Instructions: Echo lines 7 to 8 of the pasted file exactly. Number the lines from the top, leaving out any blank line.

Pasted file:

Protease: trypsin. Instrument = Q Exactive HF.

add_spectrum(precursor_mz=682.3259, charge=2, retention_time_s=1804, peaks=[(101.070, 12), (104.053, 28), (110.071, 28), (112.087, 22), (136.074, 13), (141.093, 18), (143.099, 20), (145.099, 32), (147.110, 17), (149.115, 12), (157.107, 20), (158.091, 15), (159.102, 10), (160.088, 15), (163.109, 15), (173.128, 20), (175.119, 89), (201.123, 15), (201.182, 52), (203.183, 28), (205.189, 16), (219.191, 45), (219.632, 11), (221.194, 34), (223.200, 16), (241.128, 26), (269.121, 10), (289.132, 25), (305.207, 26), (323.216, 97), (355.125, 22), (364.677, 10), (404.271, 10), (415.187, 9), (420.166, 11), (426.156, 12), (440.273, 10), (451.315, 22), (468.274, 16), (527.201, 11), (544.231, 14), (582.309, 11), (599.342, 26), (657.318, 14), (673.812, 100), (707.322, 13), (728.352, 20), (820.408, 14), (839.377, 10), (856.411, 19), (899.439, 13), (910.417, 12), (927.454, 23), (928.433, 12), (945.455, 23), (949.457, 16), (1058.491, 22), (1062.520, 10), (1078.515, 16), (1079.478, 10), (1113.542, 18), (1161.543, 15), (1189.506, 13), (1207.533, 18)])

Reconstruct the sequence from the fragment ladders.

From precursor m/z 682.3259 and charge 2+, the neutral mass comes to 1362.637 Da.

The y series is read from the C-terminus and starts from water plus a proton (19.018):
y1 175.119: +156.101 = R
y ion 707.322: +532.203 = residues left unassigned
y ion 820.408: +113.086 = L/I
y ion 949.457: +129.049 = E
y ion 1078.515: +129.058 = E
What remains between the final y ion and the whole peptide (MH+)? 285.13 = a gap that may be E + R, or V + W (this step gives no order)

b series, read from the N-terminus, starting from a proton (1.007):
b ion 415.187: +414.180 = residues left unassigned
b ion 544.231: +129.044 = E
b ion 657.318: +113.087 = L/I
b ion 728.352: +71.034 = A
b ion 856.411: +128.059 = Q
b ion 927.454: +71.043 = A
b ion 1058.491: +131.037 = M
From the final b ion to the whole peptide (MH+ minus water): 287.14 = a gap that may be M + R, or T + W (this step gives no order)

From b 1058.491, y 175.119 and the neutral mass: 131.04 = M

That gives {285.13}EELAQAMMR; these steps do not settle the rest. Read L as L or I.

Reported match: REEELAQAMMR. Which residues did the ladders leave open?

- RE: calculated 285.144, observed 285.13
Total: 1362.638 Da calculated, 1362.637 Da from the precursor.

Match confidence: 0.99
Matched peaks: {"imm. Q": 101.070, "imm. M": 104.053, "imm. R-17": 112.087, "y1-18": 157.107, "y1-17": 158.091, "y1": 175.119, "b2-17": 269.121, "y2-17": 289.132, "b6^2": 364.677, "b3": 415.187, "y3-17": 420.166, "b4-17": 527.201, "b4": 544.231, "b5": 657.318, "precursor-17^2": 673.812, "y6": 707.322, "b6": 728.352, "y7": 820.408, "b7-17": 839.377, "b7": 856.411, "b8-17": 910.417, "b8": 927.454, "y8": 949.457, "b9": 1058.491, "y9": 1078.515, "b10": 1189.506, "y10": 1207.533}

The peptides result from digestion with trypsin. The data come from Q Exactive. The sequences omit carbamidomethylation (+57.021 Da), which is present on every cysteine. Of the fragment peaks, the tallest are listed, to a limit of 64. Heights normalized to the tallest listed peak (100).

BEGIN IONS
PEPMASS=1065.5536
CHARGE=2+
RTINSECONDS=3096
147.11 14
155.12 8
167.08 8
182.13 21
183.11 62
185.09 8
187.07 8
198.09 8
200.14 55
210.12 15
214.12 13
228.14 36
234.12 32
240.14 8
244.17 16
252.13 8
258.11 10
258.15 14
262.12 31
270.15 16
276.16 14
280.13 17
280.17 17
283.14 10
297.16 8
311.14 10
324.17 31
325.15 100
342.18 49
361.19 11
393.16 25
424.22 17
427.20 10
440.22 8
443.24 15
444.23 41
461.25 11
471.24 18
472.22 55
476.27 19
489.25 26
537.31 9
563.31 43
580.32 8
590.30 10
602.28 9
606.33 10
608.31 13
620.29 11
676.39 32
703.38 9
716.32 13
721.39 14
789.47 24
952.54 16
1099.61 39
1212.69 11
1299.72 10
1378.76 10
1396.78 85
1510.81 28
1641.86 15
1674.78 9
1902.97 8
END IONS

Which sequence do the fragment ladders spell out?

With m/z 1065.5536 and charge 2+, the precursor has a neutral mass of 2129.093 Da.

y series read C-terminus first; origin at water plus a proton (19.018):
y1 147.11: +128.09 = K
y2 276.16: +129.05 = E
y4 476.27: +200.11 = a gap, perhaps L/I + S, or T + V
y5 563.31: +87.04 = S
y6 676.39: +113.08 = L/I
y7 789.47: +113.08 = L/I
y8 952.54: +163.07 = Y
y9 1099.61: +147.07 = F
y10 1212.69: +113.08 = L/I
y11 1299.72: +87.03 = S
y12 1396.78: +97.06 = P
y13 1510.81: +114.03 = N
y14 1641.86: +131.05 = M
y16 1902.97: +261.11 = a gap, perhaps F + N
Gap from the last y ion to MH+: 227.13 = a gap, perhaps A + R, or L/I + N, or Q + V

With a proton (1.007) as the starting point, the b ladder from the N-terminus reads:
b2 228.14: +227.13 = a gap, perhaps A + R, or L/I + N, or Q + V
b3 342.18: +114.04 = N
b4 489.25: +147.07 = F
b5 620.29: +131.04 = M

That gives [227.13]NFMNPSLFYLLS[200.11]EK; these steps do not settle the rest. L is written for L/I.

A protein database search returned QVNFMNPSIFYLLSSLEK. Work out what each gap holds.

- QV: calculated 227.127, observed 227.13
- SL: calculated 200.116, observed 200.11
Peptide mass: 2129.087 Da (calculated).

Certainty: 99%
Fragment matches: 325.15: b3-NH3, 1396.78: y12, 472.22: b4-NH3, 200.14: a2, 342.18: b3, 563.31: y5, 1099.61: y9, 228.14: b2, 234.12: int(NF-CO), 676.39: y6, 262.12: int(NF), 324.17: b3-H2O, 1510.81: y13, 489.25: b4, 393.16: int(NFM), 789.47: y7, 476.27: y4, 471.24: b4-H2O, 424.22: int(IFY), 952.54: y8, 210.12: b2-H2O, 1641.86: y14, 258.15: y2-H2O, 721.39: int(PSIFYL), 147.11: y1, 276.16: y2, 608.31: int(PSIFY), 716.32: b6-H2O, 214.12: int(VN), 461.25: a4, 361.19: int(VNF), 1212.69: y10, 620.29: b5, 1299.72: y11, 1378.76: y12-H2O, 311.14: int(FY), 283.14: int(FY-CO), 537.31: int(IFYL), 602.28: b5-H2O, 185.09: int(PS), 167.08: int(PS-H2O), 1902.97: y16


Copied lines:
y ion 707.322: +532.203 = residues left unassigned
y ion 820.408: +113.086 = L/I